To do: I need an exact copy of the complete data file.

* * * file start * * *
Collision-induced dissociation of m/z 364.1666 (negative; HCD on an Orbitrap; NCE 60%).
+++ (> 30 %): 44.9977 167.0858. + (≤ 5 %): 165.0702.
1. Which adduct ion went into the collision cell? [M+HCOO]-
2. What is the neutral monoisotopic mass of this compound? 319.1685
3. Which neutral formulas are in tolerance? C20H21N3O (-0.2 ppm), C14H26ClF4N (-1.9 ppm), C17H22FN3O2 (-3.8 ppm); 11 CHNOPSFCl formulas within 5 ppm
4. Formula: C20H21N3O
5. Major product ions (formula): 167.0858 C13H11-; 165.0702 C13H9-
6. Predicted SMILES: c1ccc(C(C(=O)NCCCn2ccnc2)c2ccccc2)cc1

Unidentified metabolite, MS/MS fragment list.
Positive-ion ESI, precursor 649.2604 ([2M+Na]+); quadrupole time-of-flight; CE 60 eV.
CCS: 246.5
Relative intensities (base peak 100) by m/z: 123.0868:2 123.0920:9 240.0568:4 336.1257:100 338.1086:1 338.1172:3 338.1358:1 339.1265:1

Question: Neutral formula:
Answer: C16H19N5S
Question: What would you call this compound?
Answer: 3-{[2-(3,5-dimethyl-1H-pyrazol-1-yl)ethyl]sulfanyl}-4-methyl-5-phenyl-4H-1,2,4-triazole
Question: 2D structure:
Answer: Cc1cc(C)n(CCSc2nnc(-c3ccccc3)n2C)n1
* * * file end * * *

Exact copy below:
Collision-induced dissociation of m/z 364.1666 (negative; HCD on an Orbitrap; NCE 60%).
+++ (> 30 %): 44.9977 167.0858. + (≤ 5 %): 165.0702.
1. Which adduct ion went into the collision cell? [M+HCOO]-
2. What is the neutral monoisotopic mass of this compound? 319.1685
3. Which neutral formulas are in tolerance? C20H21N3O (-0.2 ppm), C14H26ClF4N (-1.9 ppm), C17H22FN3O2 (-3.8 ppm); 11 CHNOPSFCl formulas within 5 ppm
4. Formula: C20H21N3O
5. Major product ions (formula): 167.0858 C13H11-; 165.0702 C13H9-
6. Predicted SMILES: c1ccc(C(C(=O)NCCCn2ccnc2)c2ccccc2)cc1

Unidentified metabolite, MS/MS fragment list.
Positive-ion ESI, precursor 649.2604 ([2M+Na]+); quadrupole time-of-flight; CE 60 eV.
CCS: 246.5
Relative intensities (base peak 100) by m/z: 123.0868:2 123.0920:9 240.0568:4 336.1257:100 338.1086:1 338.1172:3 338.1358:1 339.1265:1

Question: Neutral formula:
Answer: C16H19N5S
Question: What would you call this compound?
Answer: 3-{[2-(3,5-dimethyl-1H-pyrazol-1-yl)ethyl]sulfanyl}-4-methyl-5-phenyl-4H-1,2,4-triazole
Question: 2D structure:
Answer: Cc1cc(C)n(CCSc2nnc(-c3ccccc3)n2C)n1